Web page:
Not many household names there, which is probably why the Nationals are reported to be interested in the White Sox’ David Robertson and Alex Colome of the Rays. That report comes from Jim Bowden of ESPN, who also notes that the A’s have a number of guys with closing experience on staff and are likely to be sellers too. The David Robertson thing may have more legs, though, given that Mike Rizzo and Rick Hahn pulled off a pretty major trade in the offseason. If you know a guy well, you call that guy first, right?

As far as problems go this isn’t a huge one. The Nats sit at 13-5 and, as expected by most prognosticators, are in first place in the National League East. The Cubs had some questions in the pen this time last year too. They had the luxury of trying to figure it out before making a massive trade for a closer. The Nats do too, and likely will. But expect them to be a part of any trade rumor conversation for the next couple of months.

 

The big flaw in modern ballparks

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Travis Sawchik writes about the post-Camden Yards generation of ballparks over at FanGraphs. The ones everyone loves because they’re nice and clean and friendly and are full of amenities. And that’s true! They are nice! But they all have a huge flaw: unless you’re in expensive seats, you’re too far away from the action.

Sawchik uses cross sections of ballparks — available at Andrew Clem’s website — to show that fans sitting in the upper decks of ballparks are way higher and way farther back than they used to be at many old ballparks such as Cleveland’s Municipal Stadium, Old Comiskey, Tiger Stadium and Ebbets Field.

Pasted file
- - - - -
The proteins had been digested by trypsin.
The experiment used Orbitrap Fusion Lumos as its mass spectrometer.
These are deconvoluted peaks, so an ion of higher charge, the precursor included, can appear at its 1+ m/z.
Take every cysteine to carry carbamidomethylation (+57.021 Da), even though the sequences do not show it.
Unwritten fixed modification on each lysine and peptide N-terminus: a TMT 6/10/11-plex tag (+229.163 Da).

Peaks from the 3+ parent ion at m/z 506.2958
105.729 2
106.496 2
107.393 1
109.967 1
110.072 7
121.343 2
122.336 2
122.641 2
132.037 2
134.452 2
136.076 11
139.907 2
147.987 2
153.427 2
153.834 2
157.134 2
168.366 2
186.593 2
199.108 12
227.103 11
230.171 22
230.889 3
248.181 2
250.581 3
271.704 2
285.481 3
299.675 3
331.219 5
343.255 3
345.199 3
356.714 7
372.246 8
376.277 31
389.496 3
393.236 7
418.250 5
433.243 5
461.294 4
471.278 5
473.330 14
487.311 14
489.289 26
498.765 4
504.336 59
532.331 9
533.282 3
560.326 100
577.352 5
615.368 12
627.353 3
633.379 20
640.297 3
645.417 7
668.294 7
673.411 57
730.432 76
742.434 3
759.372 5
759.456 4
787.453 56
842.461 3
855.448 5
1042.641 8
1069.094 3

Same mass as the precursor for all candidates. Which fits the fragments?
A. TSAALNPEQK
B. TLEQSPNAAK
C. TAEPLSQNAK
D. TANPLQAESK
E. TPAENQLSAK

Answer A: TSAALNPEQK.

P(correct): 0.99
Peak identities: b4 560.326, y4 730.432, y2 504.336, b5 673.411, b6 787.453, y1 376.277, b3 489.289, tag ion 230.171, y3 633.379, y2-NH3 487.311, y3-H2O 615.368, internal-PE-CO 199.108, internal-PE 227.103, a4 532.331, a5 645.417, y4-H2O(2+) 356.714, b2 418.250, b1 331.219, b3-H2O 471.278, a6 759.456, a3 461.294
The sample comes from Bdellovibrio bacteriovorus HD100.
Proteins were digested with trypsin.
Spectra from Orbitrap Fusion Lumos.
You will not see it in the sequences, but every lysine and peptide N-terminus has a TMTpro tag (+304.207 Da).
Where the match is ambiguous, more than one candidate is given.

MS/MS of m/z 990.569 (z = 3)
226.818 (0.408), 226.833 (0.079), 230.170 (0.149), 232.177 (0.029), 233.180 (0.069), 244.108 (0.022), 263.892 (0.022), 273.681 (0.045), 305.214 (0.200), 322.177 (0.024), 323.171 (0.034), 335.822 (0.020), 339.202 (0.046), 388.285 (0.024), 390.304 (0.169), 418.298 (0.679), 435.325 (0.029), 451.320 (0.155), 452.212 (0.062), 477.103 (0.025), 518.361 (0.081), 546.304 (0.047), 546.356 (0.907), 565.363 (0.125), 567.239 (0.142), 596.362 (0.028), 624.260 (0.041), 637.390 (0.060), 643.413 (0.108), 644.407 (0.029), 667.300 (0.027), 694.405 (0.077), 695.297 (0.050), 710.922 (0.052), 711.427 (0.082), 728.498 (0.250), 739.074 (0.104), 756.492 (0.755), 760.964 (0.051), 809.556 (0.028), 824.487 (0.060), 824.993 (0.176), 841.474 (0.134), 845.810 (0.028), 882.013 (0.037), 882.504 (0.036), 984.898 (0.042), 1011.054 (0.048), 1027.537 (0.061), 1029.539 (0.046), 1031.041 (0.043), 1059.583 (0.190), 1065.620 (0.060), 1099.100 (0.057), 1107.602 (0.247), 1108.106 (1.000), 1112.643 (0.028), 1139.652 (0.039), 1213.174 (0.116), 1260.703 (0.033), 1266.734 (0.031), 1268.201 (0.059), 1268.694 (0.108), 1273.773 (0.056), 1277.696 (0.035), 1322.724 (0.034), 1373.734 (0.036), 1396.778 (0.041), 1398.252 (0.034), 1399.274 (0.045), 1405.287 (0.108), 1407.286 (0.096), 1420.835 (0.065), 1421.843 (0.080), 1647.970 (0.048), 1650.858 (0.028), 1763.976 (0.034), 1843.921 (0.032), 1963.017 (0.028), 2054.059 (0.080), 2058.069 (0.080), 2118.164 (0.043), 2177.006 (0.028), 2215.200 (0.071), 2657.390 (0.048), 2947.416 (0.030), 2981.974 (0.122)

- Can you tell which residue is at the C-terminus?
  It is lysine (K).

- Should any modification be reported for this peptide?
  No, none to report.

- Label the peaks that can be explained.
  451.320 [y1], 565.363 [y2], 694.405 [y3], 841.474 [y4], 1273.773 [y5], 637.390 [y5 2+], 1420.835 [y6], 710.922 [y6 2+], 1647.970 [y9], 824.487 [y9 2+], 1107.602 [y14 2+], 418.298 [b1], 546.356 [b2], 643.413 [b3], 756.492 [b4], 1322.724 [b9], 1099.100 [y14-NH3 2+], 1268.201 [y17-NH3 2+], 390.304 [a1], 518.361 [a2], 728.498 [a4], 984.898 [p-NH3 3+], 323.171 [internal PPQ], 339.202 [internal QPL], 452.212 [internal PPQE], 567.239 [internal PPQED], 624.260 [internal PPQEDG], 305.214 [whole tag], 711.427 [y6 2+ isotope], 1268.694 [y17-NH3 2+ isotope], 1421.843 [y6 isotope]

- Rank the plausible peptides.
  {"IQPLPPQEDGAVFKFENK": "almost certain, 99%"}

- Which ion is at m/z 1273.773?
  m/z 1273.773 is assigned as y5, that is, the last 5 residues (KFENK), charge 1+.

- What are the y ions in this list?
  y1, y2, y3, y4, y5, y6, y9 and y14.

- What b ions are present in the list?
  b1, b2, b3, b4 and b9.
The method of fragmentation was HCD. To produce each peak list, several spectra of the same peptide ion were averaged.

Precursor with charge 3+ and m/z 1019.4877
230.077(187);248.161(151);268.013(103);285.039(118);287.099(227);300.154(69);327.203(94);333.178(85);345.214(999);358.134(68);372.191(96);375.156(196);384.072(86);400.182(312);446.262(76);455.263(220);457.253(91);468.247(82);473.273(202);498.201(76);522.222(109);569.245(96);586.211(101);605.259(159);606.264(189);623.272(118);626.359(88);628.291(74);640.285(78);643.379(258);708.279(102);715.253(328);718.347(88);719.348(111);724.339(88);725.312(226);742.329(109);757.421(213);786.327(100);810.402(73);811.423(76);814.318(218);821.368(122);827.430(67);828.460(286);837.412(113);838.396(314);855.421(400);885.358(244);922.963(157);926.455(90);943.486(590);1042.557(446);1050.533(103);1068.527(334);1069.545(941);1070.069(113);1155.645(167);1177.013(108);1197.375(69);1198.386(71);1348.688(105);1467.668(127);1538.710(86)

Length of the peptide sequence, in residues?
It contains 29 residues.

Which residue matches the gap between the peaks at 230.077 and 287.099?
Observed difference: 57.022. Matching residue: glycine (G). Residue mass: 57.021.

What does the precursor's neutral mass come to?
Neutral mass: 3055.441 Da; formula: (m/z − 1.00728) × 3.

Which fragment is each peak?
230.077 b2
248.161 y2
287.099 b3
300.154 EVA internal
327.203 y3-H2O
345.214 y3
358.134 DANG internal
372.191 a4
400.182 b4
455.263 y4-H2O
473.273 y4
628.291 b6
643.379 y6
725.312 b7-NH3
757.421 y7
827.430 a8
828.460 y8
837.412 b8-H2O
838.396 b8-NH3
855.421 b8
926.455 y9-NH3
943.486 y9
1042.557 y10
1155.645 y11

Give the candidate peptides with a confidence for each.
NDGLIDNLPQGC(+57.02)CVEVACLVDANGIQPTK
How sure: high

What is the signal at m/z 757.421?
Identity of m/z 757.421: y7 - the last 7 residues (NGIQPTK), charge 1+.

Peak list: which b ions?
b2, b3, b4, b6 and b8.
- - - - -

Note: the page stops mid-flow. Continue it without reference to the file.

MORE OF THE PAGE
A lot of this has to do with an admirable impulse: to eliminate the beams which obstructed the view of many seats in those old parks. If you want to move that upper deck closer to the field, you have to have the beams because one can only achieve so much via cantilever effect. But that’s not the only impulse and probably not the primary one. More expansive lower bowls — which feature more expensive tickets — push the upper deck back and up. As do the luxury suites and club level amenities in between the lower and upper decks. Exacerbating this is the fact that most newer parks are built on vast tracts of land with few architectural constraints. If you can sprawl, you will, which leaves the most affordable seats in the land of binoculars.

I don’t agree with everything Sawchik writes here. He spends a lot of time talking about how much better neighborhood parks like Wrigley Field are and how it’d be better if newer parks were built in neighborhoods. I agree, neighborhood parks are ideal, but the fact is, most places don’t have mass transit like Chicago does. In most cities you have to have a place for 40,000 people to park.

That’s a quibble, though. Mostly, it’s a good look at an important thing most folks overlook when they praise the new parks. Important because, if you don’t have an enjoyable experience at the ballpark, you’re not likely to come back. And if you’re not fortunate enough to be able to buy expensive tickets, you may not have a great experience at the ballpark.